It was that day that he managed to corral what would soon be four music icons (Carl Perkins, Johnny Cash, Jerry Lee Lewis and Elvis Presley) into the small recording studio at Sun Records in Memphis, TN – for a session that would soon, and forever, be referred to as The Million Dollar Quartet – also the title of this rockin’ musical revue, with book by Colin Escott and Floyd Mutrix, now playing at the Fabulous Fox.
The story goes like this: Phillips books a recording session with Carl Perkins, his star player. But Carl needs a new hit, and a new sound. Phillips brings in a brash young newcomer Jerry Lee Lewis to add a little honky-tonk to Perkins guitar-driven rockabilly. They get along like oil and water. The reason Phillips needs this hit, too, is because he sold his second-biggest moneymaker, a young fella by the name of Elvis Presley to RCA Records for $40,000. RCA has no idea what to do with this kid – aside from putting him on television and in the movies - and they want to buy Phillips, too. Phillips loves producing his own records, and Perkins is his last big chance, but RCA wants an answer tonight. Sam has another ace up his sleeve. He also handles country phenom Johnny Cash, and when Cash signs another 3-year contract tonight, he’ll won’t have to accept RCA’s offer. Cash and Presley both happen to be in town and are, unbeknownst to Perkins, invited to the studio. Presley hasn’t seen Perkins since he covered Carl’s song “Blue Suede Shoes”, and even tho’ he’s the biggest star in the world, he’s understandably a little bit nervous that the volatile Perkins won’t be happy. Phillips fixes all that, by bringing the foursome together the one way he knows how: by their love of music. But alliances and allegiances aren’t always what they seem, and although Sam goes through some hard knocks that night – he realizes that the rock and roll he has helped shape is no fad.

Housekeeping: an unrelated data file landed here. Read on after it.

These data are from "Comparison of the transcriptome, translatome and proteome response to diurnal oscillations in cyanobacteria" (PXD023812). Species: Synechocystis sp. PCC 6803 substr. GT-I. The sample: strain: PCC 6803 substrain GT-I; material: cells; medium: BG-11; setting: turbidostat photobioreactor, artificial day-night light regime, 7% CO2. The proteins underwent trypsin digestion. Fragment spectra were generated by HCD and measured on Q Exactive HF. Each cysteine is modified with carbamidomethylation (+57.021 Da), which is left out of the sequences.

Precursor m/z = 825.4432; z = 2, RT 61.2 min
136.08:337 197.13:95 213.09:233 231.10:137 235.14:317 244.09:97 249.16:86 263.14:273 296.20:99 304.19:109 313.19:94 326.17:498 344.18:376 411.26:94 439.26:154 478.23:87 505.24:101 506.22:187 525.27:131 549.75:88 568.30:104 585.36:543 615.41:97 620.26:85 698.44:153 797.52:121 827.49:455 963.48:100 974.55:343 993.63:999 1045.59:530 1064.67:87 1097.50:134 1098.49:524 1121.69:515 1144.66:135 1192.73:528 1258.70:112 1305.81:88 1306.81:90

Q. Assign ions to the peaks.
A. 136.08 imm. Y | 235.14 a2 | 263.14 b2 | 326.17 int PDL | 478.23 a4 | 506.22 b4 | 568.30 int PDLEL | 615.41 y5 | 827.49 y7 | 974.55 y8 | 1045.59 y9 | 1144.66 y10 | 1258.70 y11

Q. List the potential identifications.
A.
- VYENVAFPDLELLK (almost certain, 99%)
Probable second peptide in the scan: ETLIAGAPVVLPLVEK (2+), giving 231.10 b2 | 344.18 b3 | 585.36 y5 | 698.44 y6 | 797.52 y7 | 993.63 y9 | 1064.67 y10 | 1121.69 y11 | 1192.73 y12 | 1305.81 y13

Vince Nappo as Sam Phillips does a outstanding job as our erstwhile Narrator - hip, slick and full of good ol’ southern boy charm. But when he’s hit with more than one piece of bad news on this one night, you start to feel really badly for him. James Barry as Carl Perkins is rough, confident and can play a very mean guitar. Oh, did I mention that the actors also all play their own instruments! And, excellently at that! David Elkins as Johnny Cash has that low, velvety growl down pat. Cody Slaughter also is an impressive young Elvis, seemingly channeling the prince that would be King, in voice as well as manner. Corey Kaiser as Jay, and Billy Shaffer as Fluke - the bass fiddle player and the drummer – rock with abandon, and Kelly Lamont as Dyanne, Elvis’ new fling and only woman in the show holds her own in this good ol’ boys club with two scorching numbers. The standout performance for me was Ben Goddard as Jerry Lee Lewis. He’s obviously the comic relief in the show, and Goddard handles it deftly, capturing Lee’s brash cockiness, with an equally showy virtuosity at the piano (although with every hair toss, I have to admit I was reminded of Dennis Quaid in “Great Balls of Fire”).
Direction by Eric Schaeffer was on point, expertly assisted by lighting from Howell Brinkley, scenic design by Derek McLane and costumes by Jane Greenwood. Music supervision by Chuck Mead, and sound design by Kai Harada, were, of course, the real star of the evening, because in a show full of hits like “Blue Suede Shoes”, “Who Do You Love?”, “Folsom Prison Blues”, “Great Balls of Fire”, “Hound Dog”, “I Walk the Line”, and “Whole Lotta Shakin’ Goin’ On”, you BETTER have that sound rockin’. And they DID.
So, if you’re looking for a rockin’ good time, it’s unlikely you’ll find any better than what’s happenin’ now down at the Fox, with “Million Dollar Quartet”, playing thru May 5th. For more information: fabulousfox.com.